Said meal would normally include some sort of kugel.
I typically cannot stand kugel, particularly sweet kugels, particularly the noodle kugels that are served not at Passover, but during other Jewish holidays throughout the year. And I know I'm not alone. One of my very best friends in this world, who happens to be Jewish, agrees with me. In fact, as she was emailing me the other day about the heinousness of the kugel, she informed me that her spell check wanted to change "kugel" to "cudgel." Considering that a cudgel is a short, heavy stick or club -- and "cudgeled" is to beat or strike with or as if with a cudgel -- she wondered if spell check had the capacity to express irony.
So rather than being cudgeled by a kugel, make a Moroccan mashed potato casserole instead. It's a delicious twice-baked amalgamation of mashed potatoes, vegetables and spice, a tasty dish that's nearly quiche-like in its texture. I suppose technically it is a kugel -- or at least it's kugel-like -- but it's totally a kugel I can get behind. It doesn't have any matzo in it, as many kugels do, but it is replete with potatoes, onions and eggs and is cooked in a casserole dish -- as is another certain dreaded Jewish holiday mainstay. The edges are crispy, the interior is light and fluffy and the white pepper and turmeric lend the faintest bit of spice, way in the background. It is, in short, the "kugel" for which I've been looking. And I didn't even know I was looking for kugel.
Now it's entirely possible that I've been fooled by semantics here, and it turns out I do like kugel after all. Because there are as many vastly different kugel recipes as there are Jewish cooks in this world. But I'm telling you, a kugel by any other name -- especially one that goes by "Moroccan potato casserole" -- is delicious.
P.S. No need to reserve this recipe for Passover alone -- it is a dynamite side dish that's good any old time of year.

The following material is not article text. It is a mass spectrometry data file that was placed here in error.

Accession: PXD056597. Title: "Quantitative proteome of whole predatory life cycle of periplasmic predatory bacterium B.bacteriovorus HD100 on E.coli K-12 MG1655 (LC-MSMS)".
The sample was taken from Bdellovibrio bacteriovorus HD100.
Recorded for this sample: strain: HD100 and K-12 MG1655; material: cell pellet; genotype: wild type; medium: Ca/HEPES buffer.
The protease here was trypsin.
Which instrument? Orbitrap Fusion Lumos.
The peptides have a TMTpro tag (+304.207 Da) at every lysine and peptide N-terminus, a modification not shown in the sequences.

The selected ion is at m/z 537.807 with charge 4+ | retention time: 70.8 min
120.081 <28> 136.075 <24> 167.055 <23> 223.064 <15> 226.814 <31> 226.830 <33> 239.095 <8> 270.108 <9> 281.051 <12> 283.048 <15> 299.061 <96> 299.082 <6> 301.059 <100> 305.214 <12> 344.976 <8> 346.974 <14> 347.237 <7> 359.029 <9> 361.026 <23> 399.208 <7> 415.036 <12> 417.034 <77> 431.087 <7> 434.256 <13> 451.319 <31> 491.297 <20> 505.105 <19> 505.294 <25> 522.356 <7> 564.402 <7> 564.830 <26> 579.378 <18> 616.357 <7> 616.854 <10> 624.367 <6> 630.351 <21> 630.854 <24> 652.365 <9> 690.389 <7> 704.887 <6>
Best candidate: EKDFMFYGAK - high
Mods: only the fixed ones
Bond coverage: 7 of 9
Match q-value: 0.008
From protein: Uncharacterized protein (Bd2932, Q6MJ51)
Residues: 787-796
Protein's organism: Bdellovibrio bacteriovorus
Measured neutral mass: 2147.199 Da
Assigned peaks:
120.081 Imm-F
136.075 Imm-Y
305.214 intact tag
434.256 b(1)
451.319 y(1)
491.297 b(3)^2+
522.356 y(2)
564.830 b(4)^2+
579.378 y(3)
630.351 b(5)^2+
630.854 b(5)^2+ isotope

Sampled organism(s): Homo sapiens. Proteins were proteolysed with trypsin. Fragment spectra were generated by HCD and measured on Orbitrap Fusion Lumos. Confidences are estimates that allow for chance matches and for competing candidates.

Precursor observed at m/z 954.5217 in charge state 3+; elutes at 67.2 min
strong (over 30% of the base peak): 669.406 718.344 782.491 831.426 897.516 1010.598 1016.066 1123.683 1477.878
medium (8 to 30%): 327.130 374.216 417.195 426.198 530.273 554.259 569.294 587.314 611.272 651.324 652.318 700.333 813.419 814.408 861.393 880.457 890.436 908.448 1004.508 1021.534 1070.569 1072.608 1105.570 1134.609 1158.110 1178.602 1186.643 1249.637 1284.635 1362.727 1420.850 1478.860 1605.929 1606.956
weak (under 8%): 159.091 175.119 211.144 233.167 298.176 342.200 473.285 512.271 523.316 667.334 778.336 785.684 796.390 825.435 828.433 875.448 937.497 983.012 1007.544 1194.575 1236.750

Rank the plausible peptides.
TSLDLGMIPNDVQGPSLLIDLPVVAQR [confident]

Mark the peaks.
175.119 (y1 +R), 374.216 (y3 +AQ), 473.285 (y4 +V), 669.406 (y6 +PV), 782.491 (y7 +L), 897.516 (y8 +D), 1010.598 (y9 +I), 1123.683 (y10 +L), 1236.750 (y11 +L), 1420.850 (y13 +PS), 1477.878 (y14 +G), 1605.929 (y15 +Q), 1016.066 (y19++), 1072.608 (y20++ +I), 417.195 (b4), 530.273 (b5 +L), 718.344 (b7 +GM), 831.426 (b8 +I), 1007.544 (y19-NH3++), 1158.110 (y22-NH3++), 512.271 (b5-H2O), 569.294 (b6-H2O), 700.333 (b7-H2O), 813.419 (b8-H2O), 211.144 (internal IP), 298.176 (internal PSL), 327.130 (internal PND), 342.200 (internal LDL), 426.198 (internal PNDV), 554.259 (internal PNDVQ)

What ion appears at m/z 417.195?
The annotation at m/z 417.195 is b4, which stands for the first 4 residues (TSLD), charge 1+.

MOROCCAN MASHED POTATO CASSEROLE
Adapted from Olive Trees and Honey, by Gil Marks
Gil sez, "Middle Easterners, rarely content with plain boiled or mashed potatoes, frequently add various spices and vegetables and usually bake or fry the mixture. In this casserole, which is popular Moroccan Passover fare, the various ingredients lend complexity to basic mashed potatoes."
2 lbs. unpeeled baking potatoes, scrubbed
4 t. kosher salt. divided
1 carrot, diced
3 T. vegetable oil, plus more to oil the pan
2 medium onions, chopped
2 cloves garlic, mashed
6 large eggs
1/2 t. white pepper
1/4 t. turmeric
1 c. peas
1/3 c. fresh flat-leaf parsley, chopped
Put the potatoes in a large pot and add cold water to cover by 1 inch. Add 2 t. of the salt and bring to a low boil. Reduce the heat to medium-low and simmer, uncovered, until the potatoes are fork-tender, about 30 minutes.
While the potatoes are cooking, place the carrot in a small saucepan of water, bring to a boil and cook for about 5 minutes. Drain and set aside.
When the potatoes are fork-tender, drain and let them sit for about 10 minutes, or until you can handle them. Peel the potatoes and, while still warm, run them through a ricer or food mill. Alternatively, you can return the peeled potatoes to the cooking pot and mash them with a potato masher, being careful not to over-mix. Set aside.
Preheat the oven to 350 degrees Fahrenheit. In a large skillet, heat the oil over medium heat. Add the onions and sauté until lightly golden, about 15 minutes. Add the garlic and sauté for 1 minute. Set aside.
Add the eggs to the potatoes and whisk to combine well. Stir in the remaining salt, white pepper and turmeric. Add the onions, carrot, peas and parsley.
Generously oil a casserole dish, then heat it in the oven until hot, about 3 minutes. Carefully spoon the potato mixture into the baking dish -- it will sizzle dramatically in a manner unknown to boring kugel. Bake until golden and set, about 50 minutes. Serve warm or at room temperature.
Makes 6-8 servings.